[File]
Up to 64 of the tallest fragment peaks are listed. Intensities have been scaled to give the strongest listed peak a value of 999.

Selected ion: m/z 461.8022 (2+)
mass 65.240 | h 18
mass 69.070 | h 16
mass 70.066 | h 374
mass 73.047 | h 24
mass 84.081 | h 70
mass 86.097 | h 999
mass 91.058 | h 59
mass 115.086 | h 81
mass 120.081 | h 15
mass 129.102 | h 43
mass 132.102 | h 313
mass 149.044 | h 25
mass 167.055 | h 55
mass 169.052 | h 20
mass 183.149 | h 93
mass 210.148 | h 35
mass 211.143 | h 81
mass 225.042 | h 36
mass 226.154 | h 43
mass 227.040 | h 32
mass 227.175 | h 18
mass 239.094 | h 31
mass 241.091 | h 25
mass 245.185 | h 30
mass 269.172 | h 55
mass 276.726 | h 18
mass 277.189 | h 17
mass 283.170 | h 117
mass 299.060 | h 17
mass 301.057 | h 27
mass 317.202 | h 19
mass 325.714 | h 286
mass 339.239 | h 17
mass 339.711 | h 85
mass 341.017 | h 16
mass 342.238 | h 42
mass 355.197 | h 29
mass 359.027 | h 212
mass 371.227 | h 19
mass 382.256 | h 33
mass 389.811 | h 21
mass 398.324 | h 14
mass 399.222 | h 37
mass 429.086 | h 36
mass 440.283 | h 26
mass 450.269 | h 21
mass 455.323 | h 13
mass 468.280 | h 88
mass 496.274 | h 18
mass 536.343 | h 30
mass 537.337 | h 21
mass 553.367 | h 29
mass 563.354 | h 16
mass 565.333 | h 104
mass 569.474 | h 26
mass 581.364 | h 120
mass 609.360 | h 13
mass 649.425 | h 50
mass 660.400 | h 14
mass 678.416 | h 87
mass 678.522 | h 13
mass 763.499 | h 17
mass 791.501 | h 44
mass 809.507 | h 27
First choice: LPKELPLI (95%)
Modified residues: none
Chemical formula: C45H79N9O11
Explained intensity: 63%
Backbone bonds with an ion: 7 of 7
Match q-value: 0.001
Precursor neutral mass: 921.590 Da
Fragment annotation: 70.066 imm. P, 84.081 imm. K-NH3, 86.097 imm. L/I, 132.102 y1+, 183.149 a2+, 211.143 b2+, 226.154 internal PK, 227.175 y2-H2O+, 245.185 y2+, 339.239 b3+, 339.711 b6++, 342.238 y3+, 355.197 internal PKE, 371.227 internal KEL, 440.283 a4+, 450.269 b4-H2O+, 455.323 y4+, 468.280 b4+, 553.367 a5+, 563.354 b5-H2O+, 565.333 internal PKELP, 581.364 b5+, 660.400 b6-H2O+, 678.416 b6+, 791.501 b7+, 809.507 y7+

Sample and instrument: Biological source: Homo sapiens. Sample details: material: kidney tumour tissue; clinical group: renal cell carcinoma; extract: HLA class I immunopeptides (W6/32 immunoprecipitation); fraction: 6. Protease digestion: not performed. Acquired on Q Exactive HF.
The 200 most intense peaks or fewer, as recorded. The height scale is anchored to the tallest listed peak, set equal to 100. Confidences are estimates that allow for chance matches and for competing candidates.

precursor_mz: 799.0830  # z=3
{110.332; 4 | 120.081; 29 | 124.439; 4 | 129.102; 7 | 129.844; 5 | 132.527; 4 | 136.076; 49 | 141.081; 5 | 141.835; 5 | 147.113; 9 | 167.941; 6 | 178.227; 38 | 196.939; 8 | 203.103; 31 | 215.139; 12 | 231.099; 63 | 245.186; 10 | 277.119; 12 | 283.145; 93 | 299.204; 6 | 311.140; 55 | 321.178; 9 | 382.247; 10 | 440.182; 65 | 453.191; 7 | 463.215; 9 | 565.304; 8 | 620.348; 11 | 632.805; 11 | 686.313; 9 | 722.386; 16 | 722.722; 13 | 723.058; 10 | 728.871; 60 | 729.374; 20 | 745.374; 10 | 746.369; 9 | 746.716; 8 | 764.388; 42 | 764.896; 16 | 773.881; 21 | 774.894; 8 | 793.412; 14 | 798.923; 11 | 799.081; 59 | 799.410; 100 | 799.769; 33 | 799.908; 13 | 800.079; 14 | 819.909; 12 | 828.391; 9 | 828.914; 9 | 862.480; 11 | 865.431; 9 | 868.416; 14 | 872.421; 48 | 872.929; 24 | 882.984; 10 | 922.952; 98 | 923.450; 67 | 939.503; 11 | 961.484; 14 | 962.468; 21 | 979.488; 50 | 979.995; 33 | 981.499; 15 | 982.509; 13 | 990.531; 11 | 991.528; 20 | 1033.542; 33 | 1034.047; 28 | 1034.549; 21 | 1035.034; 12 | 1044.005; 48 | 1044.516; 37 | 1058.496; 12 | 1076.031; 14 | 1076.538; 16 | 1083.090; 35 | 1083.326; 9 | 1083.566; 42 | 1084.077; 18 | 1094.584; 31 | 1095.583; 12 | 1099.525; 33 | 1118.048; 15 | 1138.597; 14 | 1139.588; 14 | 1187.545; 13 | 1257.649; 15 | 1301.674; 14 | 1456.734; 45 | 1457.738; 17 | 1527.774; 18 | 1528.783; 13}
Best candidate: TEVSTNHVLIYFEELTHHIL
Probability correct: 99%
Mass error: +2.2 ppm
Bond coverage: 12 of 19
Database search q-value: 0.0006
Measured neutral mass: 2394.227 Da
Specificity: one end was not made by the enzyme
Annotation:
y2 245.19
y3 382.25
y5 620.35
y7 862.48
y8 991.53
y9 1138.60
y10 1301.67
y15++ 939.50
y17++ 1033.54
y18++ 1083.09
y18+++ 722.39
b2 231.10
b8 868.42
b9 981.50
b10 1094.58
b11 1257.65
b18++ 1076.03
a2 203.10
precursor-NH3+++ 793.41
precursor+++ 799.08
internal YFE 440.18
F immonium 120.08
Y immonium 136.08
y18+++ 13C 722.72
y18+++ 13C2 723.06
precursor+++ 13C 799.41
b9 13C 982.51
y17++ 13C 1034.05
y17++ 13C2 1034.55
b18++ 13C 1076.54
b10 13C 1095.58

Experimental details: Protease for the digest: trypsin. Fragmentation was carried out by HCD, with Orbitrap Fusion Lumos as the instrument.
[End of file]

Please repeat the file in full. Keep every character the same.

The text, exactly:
Up to 64 of the tallest fragment peaks are listed. Intensities have been scaled to give the strongest listed peak a value of 999.

Selected ion: m/z 461.8022 (2+)
mass 65.240 | h 18
mass 69.070 | h 16
mass 70.066 | h 374
mass 73.047 | h 24
mass 84.081 | h 70
mass 86.097 | h 999
mass 91.058 | h 59
mass 115.086 | h 81
mass 120.081 | h 15
mass 129.102 | h 43
mass 132.102 | h 313
mass 149.044 | h 25
mass 167.055 | h 55
mass 169.052 | h 20
mass 183.149 | h 93
mass 210.148 | h 35
mass 211.143 | h 81
mass 225.042 | h 36
mass 226.154 | h 43
mass 227.040 | h 32
mass 227.175 | h 18
mass 239.094 | h 31
mass 241.091 | h 25
mass 245.185 | h 30
mass 269.172 | h 55
mass 276.726 | h 18
mass 277.189 | h 17
mass 283.170 | h 117
mass 299.060 | h 17
mass 301.057 | h 27
mass 317.202 | h 19
mass 325.714 | h 286
mass 339.239 | h 17
mass 339.711 | h 85
mass 341.017 | h 16
mass 342.238 | h 42
mass 355.197 | h 29
mass 359.027 | h 212
mass 371.227 | h 19
mass 382.256 | h 33
mass 389.811 | h 21
mass 398.324 | h 14
mass 399.222 | h 37
mass 429.086 | h 36
mass 440.283 | h 26
mass 450.269 | h 21
mass 455.323 | h 13
mass 468.280 | h 88
mass 496.274 | h 18
mass 536.343 | h 30
mass 537.337 | h 21
mass 553.367 | h 29
mass 563.354 | h 16
mass 565.333 | h 104
mass 569.474 | h 26
mass 581.364 | h 120
mass 609.360 | h 13
mass 649.425 | h 50
mass 660.400 | h 14
mass 678.416 | h 87
mass 678.522 | h 13
mass 763.499 | h 17
mass 791.501 | h 44
mass 809.507 | h 27
First choice: LPKELPLI (95%)
Modified residues: none
Chemical formula: C45H79N9O11
Explained intensity: 63%
Backbone bonds with an ion: 7 of 7
Match q-value: 0.001
Precursor neutral mass: 921.590 Da
Fragment annotation: 70.066 imm. P, 84.081 imm. K-NH3, 86.097 imm. L/I, 132.102 y1+, 183.149 a2+, 211.143 b2+, 226.154 internal PK, 227.175 y2-H2O+, 245.185 y2+, 339.239 b3+, 339.711 b6++, 342.238 y3+, 355.197 internal PKE, 371.227 internal KEL, 440.283 a4+, 450.269 b4-H2O+, 455.323 y4+, 468.280 b4+, 553.367 a5+, 563.354 b5-H2O+, 565.333 internal PKELP, 581.364 b5+, 660.400 b6-H2O+, 678.416 b6+, 791.501 b7+, 809.507 y7+

Sample and instrument: Biological source: Homo sapiens. Sample details: material: kidney tumour tissue; clinical group: renal cell carcinoma; extract: HLA class I immunopeptides (W6/32 immunoprecipitation); fraction: 6. Protease digestion: not performed. Acquired on Q Exactive HF.
The 200 most intense peaks or fewer, as recorded. The height scale is anchored to the tallest listed peak, set equal to 100. Confidences are estimates that allow for chance matches and for competing candidates.

precursor_mz: 799.0830  # z=3
{110.332; 4 | 120.081; 29 | 124.439; 4 | 129.102; 7 | 129.844; 5 | 132.527; 4 | 136.076; 49 | 141.081; 5 | 141.835; 5 | 147.113; 9 | 167.941; 6 | 178.227; 38 | 196.939; 8 | 203.103; 31 | 215.139; 12 | 231.099; 63 | 245.186; 10 | 277.119; 12 | 283.145; 93 | 299.204; 6 | 311.140; 55 | 321.178; 9 | 382.247; 10 | 440.182; 65 | 453.191; 7 | 463.215; 9 | 565.304; 8 | 620.348; 11 | 632.805; 11 | 686.313; 9 | 722.386; 16 | 722.722; 13 | 723.058; 10 | 728.871; 60 | 729.374; 20 | 745.374; 10 | 746.369; 9 | 746.716; 8 | 764.388; 42 | 764.896; 16 | 773.881; 21 | 774.894; 8 | 793.412; 14 | 798.923; 11 | 799.081; 59 | 799.410; 100 | 799.769; 33 | 799.908; 13 | 800.079; 14 | 819.909; 12 | 828.391; 9 | 828.914; 9 | 862.480; 11 | 865.431; 9 | 868.416; 14 | 872.421; 48 | 872.929; 24 | 882.984; 10 | 922.952; 98 | 923.450; 67 | 939.503; 11 | 961.484; 14 | 962.468; 21 | 979.488; 50 | 979.995; 33 | 981.499; 15 | 982.509; 13 | 990.531; 11 | 991.528; 20 | 1033.542; 33 | 1034.047; 28 | 1034.549; 21 | 1035.034; 12 | 1044.005; 48 | 1044.516; 37 | 1058.496; 12 | 1076.031; 14 | 1076.538; 16 | 1083.090; 35 | 1083.326; 9 | 1083.566; 42 | 1084.077; 18 | 1094.584; 31 | 1095.583; 12 | 1099.525; 33 | 1118.048; 15 | 1138.597; 14 | 1139.588; 14 | 1187.545; 13 | 1257.649; 15 | 1301.674; 14 | 1456.734; 45 | 1457.738; 17 | 1527.774; 18 | 1528.783; 13}
Best candidate: TEVSTNHVLIYFEELTHHIL
Probability correct: 99%
Mass error: +2.2 ppm
Bond coverage: 12 of 19
Database search q-value: 0.0006
Measured neutral mass: 2394.227 Da
Specificity: one end was not made by the enzyme
Annotation:
y2 245.19
y3 382.25
y5 620.35
y7 862.48
y8 991.53
y9 1138.60
y10 1301.67
y15++ 939.50
y17++ 1033.54
y18++ 1083.09
y18+++ 722.39
b2 231.10
b8 868.42
b9 981.50
b10 1094.58
b11 1257.65
b18++ 1076.03
a2 203.10
precursor-NH3+++ 793.41
precursor+++ 799.08
internal YFE 440.18
F immonium 120.08
Y immonium 136.08
y18+++ 13C 722.72
y18+++ 13C2 723.06
precursor+++ 13C 799.41
b9 13C 982.51
y17++ 13C 1034.05
y17++ 13C2 1034.55
b18++ 13C 1076.54
b10 13C 1095.58

Experimental details: Protease for the digest: trypsin. Fragmentation was carried out by HCD, with Orbitrap Fusion Lumos as the instrument.